In a hard-to-reach corner of the Internet, a resistance force is rising up to challenge a ruthless cabal of bankers bent on ruling the world.
And a group of Duke faculty and students is watching it unfold with glee.
It's called "Speculat1on," an alternate reality game created in Duke's Greater Than Games Lab. There, faculty and students working with counterparts at the universities of Chicago and Waterloo are monitoring the progress of the game, which has attracted about 1,500 hardcore gamers, most of whom may still not realize the game is the product of a university lab. It runs through early June.
Based on the 2008 economic collapse, the game creates a futuristic economic doomsday scenario in which a coalition of banks rule the world and a resistance movement rises up to challenge it.
Far from a mindless shoot-'em-up video game, this is a rigorous intellectual exercise comprised of eight stages, each with a series of puzzles to solve and passwords to obtain. At one stage, for example, you trade stocks and must hit a profit target in order to move to the next level. At another, you must translate the latin mottos on obsolete currency.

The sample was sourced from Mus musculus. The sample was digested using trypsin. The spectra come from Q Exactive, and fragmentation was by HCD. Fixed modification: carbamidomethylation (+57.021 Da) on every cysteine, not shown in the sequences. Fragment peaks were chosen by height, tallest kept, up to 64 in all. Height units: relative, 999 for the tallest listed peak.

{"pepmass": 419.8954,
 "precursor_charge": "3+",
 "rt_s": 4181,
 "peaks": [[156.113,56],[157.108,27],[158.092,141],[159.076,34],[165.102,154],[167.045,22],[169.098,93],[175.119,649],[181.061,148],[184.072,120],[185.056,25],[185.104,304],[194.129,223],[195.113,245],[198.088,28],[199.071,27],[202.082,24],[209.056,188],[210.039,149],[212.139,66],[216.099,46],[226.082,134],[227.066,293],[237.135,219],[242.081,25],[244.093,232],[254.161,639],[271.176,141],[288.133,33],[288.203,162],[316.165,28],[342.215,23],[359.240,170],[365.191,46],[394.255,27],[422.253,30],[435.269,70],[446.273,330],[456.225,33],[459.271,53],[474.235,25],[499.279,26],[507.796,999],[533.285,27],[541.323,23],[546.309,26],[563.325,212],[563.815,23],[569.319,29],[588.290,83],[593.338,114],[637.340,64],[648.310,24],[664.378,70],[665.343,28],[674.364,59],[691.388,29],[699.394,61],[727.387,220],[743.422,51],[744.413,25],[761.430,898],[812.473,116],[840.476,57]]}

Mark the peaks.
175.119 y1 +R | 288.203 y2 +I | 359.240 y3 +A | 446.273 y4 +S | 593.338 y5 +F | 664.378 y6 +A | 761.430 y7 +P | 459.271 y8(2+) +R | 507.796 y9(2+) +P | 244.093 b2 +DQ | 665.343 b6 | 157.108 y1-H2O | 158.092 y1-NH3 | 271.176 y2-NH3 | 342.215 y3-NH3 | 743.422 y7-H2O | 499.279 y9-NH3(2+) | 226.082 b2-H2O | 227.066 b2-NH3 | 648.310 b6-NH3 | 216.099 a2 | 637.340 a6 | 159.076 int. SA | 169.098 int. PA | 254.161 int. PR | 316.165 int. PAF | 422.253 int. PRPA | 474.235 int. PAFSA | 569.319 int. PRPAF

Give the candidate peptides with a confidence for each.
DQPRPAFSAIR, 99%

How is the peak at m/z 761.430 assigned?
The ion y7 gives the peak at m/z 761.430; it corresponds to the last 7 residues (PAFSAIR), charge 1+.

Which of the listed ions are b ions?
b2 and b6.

"The game is quite deep in the sense that there's a lot of material to work through," said Duke professor Katherine Hayles, one of the game's creators. "We're expecting that players will share passwords; somebody interested in finance capital may want to work through the stock trading module because they're interested in it; someone else may want to work through the international currency trading module. We're hoping there will be something for nearly everyone's taste in this game."
The game's creators have monitored its progress closely, tweaking it as players worked through the various levels. At one point, they even built in a trap when it became apparent that some players were trying to cheat.
Speculation tricked out to the gamer community through a video trailer that ended with an address to the website where the game begins. Players can still join in now.
Eventually, the game's creators hope it could be adapted for use as an undergraduate college course or even as a high school teaching tool.